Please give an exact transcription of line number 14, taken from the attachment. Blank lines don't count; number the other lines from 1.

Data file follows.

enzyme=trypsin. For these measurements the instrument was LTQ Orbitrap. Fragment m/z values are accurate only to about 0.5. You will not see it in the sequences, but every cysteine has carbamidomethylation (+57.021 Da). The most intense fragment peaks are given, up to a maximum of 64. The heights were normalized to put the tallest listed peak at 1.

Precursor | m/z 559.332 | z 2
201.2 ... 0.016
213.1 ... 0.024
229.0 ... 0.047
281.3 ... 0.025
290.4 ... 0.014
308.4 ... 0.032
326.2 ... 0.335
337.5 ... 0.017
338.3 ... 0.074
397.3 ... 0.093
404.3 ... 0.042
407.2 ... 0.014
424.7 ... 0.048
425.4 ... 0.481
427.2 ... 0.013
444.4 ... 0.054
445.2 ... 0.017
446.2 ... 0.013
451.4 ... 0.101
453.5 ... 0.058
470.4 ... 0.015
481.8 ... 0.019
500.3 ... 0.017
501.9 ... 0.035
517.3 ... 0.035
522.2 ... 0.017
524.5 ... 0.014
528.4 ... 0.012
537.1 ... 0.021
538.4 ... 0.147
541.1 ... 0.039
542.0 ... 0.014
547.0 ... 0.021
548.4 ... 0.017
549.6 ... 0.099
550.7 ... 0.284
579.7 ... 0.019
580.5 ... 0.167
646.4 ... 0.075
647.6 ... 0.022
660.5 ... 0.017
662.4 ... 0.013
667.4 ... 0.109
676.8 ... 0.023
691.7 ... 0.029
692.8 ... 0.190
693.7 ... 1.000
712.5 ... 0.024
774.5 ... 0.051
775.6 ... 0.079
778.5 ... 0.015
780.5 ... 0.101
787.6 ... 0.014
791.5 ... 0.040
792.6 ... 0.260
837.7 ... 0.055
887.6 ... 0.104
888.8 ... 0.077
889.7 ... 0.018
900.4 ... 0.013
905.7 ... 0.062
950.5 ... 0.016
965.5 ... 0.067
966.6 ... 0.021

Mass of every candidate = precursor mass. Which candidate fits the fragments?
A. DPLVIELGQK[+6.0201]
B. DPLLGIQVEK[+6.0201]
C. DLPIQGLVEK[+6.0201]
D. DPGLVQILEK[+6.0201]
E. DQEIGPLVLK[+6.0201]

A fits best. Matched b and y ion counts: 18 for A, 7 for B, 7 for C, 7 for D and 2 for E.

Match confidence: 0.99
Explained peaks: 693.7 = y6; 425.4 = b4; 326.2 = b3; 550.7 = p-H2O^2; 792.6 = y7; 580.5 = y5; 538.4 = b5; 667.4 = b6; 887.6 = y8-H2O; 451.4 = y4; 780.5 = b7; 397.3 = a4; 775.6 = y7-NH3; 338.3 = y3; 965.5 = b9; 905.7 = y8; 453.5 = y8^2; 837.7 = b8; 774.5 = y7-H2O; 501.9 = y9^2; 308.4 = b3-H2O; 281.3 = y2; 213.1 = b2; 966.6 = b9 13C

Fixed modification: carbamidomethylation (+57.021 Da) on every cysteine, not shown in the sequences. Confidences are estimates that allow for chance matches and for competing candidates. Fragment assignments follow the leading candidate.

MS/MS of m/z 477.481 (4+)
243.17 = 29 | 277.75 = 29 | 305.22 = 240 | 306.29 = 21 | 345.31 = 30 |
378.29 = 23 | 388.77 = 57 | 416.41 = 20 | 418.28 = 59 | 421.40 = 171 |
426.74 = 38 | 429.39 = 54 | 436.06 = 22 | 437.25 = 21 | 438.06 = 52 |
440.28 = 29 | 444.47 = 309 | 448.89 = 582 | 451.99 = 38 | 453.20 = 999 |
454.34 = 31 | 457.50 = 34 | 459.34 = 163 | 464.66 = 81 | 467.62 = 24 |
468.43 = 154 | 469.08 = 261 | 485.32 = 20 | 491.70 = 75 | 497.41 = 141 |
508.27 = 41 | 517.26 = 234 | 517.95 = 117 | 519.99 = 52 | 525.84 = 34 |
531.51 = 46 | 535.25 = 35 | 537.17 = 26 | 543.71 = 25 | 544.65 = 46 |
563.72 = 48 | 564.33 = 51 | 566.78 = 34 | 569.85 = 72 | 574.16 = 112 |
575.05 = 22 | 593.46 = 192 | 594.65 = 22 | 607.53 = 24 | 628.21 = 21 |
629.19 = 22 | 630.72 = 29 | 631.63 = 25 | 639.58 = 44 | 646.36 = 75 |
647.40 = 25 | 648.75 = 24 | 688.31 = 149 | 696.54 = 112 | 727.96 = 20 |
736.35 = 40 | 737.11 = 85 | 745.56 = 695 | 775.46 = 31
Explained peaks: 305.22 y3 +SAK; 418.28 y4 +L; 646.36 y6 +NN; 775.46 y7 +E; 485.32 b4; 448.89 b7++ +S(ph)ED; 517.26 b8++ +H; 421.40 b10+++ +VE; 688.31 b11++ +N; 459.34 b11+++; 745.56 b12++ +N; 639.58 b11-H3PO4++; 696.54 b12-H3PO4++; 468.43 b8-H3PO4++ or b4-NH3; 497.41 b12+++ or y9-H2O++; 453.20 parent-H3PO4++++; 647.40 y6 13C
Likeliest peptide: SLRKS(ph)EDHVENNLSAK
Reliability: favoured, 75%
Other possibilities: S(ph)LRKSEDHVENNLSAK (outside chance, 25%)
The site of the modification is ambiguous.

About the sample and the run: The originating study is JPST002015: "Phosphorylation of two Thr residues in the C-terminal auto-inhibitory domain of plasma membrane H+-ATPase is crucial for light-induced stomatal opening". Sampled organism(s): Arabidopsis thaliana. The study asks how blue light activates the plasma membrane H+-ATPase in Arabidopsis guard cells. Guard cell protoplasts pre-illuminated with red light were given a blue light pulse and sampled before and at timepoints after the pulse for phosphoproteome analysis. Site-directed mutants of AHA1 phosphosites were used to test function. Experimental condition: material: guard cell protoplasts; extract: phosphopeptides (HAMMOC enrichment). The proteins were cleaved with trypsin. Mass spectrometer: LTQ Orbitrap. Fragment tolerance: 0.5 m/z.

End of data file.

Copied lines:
407.2 ... 0.014